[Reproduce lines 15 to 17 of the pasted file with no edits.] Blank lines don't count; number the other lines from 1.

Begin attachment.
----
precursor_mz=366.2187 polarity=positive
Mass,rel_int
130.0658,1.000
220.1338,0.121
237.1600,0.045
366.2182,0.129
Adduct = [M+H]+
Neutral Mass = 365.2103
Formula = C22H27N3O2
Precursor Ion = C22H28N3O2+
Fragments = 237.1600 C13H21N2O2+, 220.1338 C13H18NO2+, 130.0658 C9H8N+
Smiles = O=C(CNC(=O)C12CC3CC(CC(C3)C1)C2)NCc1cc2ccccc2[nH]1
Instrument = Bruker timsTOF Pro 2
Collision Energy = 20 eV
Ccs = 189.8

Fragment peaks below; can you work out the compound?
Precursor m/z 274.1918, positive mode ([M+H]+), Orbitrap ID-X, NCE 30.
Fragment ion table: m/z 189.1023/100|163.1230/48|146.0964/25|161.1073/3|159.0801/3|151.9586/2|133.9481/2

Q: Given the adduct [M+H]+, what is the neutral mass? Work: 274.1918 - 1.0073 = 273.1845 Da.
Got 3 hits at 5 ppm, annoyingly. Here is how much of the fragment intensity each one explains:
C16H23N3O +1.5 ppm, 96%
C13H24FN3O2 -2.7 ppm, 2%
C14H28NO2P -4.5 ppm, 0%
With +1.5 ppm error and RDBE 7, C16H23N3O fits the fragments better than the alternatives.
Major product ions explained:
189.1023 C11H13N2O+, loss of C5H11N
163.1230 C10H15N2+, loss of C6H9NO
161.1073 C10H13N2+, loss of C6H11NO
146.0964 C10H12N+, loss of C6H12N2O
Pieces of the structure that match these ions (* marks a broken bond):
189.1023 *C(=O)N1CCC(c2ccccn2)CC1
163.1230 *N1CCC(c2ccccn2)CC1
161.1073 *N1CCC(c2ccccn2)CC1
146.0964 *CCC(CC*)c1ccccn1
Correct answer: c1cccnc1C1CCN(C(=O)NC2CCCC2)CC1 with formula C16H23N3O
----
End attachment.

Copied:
Ccs = 189.8

Fragment peaks below; can you work out the compound?
Precursor m/z 274.1918, positive mode ([M+H]+), Orbitrap ID-X, NCE 30.